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64-bit Chrome takes centre stage in Linux land

Google shoves Windows to one side, for now

Application security programs and practises

Google engineers have been beavering away at a 64-bit version of the company’s Chrome browser for the Linux platform.

According to Chrome developer Dean McNamee, Mountain View’s V8 team has been tinkering with a Chromium Linux 64-bit for several weeks now. V8, in case you were wondering, is the web kingpin’s JavaScript engine.

McNamee said in a mailing list post yesterday that Google had done “some amazing work this quarter building a working 64-bit port.”

Google has shared instructions with programmers to build a 64-bit version via Chromium, its open source browser project.

Some might be surprised to see Google forging ahead with the Linux rather than Windows platform when it comes to developing a 64-bit version of the browser.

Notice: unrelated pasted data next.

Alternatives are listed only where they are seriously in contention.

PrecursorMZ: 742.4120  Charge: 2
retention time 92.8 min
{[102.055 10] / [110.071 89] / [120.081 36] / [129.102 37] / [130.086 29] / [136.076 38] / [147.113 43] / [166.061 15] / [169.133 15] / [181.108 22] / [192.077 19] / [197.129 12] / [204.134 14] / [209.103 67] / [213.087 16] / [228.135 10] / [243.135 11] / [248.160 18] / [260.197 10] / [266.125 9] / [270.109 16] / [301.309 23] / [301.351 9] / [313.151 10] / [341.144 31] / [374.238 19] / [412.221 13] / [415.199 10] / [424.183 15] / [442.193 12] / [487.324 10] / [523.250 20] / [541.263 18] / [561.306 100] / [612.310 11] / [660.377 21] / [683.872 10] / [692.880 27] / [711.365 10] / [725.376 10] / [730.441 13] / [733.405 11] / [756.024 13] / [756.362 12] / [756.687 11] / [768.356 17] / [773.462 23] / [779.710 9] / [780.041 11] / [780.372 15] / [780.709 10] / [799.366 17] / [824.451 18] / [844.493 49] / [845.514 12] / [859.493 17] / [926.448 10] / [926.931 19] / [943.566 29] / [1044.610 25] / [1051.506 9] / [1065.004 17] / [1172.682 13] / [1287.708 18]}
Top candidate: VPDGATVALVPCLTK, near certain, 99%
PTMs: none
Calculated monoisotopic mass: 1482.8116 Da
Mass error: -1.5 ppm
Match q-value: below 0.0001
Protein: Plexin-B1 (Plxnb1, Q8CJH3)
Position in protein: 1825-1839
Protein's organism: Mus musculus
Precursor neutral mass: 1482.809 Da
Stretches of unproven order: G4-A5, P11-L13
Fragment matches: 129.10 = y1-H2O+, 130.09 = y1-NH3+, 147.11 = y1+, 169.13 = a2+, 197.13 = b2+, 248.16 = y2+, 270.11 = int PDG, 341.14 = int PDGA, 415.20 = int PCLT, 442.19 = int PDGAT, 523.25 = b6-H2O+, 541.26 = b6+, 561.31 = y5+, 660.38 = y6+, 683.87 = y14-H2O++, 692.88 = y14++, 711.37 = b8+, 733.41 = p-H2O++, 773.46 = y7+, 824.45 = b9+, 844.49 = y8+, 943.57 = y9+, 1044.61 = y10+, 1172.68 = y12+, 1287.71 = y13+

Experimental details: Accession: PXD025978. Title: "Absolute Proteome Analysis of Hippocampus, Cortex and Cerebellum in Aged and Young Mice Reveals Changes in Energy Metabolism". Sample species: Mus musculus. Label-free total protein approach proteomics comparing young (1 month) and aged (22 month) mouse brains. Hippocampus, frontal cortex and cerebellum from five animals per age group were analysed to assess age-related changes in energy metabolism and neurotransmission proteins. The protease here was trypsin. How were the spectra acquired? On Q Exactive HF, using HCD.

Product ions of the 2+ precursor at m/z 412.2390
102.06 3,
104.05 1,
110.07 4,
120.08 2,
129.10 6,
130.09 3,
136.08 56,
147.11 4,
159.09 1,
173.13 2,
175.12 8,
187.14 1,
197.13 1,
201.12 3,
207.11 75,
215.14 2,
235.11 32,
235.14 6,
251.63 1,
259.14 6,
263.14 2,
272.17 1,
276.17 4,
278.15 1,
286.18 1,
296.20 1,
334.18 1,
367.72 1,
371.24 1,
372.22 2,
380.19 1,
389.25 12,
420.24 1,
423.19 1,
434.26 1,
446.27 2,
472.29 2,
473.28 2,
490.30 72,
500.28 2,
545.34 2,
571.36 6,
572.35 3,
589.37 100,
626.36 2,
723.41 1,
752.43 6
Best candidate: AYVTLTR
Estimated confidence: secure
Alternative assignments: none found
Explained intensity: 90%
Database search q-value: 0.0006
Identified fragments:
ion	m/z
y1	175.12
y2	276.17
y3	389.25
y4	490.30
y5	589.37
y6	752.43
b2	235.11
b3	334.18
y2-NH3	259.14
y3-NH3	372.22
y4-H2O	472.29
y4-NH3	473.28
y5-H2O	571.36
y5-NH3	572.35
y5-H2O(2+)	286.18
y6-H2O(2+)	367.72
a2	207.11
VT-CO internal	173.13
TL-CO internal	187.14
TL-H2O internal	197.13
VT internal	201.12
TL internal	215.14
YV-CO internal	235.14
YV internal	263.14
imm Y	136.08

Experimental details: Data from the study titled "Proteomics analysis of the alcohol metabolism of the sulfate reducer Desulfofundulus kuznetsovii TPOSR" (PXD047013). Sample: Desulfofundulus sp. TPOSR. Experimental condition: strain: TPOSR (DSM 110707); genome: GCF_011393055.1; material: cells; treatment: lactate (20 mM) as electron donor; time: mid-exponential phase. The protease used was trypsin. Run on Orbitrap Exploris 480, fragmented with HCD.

A post on the Chromium mailing list, penned by Marcus Greenblatt asked: “Out of curiosity, what work remains to support a 64-bit build on Windows?”

Google’s initial response from programmer Marc-Antoine Ruel was to declare a need for “motivation”, some “sandbox fixes” and a “gyp update.”

Later in the mailing list Mountain View’s Mads Sig Ager clarified that “V8 does not yet compile in 64-bit mode on Windows.”

Instead, this time around at least, Google has “focused on making the 64-bit version of V8 work on Linux and Mac at first.”

Programmers can grab the instructions here, and Google's mailing list is here. ®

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